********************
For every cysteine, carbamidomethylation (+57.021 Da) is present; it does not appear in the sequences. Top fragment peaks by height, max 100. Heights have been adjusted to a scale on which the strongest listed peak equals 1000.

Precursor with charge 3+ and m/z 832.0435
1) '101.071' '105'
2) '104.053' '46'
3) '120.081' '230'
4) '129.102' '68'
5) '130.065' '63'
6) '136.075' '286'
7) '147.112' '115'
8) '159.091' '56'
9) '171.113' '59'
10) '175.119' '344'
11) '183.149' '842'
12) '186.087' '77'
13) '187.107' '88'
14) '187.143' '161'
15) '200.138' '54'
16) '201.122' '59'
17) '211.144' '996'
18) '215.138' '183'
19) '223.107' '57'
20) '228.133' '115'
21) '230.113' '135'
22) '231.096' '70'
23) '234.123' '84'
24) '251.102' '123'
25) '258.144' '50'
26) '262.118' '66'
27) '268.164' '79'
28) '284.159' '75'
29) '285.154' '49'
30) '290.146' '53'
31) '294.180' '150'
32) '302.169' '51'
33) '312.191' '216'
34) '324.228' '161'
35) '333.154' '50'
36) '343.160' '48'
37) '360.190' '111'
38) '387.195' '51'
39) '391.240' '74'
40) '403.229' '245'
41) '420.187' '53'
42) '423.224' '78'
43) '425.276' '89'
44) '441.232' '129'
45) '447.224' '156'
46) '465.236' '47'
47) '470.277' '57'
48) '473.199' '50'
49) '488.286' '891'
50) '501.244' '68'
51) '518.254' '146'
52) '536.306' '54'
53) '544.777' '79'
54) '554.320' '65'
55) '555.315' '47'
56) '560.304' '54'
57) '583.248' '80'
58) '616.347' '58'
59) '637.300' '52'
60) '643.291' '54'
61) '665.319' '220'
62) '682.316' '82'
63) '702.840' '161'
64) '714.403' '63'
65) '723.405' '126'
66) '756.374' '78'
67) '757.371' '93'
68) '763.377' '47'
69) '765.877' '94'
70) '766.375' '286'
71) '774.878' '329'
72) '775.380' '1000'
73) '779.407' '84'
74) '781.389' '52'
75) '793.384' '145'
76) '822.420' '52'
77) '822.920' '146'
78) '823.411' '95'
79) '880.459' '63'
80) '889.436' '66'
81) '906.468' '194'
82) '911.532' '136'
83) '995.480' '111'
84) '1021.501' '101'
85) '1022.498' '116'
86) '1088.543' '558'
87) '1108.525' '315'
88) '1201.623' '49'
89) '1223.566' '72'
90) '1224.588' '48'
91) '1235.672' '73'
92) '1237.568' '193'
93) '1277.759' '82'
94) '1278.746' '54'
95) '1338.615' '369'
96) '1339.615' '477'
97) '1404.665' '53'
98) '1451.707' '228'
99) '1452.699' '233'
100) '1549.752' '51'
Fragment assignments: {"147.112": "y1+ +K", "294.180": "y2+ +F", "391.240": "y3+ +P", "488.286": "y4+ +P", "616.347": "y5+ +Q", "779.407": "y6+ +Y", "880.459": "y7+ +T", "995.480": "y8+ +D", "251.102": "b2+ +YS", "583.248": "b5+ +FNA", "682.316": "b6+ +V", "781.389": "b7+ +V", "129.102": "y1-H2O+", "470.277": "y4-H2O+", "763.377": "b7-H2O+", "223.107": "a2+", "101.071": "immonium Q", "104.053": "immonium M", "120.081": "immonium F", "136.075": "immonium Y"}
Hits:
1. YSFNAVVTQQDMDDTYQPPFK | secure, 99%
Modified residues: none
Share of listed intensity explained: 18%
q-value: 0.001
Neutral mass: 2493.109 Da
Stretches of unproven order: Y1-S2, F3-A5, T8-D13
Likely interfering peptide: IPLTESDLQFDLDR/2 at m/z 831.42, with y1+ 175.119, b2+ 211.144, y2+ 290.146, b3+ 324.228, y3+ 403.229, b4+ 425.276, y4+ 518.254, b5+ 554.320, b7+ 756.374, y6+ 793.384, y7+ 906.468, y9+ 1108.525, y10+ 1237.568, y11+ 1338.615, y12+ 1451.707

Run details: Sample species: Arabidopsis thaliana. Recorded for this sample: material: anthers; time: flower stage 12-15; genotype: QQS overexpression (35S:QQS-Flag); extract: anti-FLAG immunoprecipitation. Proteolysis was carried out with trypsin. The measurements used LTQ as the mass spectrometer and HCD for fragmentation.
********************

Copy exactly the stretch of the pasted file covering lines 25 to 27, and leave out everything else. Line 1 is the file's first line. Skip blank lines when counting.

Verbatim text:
23) '234.123' '84'
24) '251.102' '123'
25) '258.144' '50'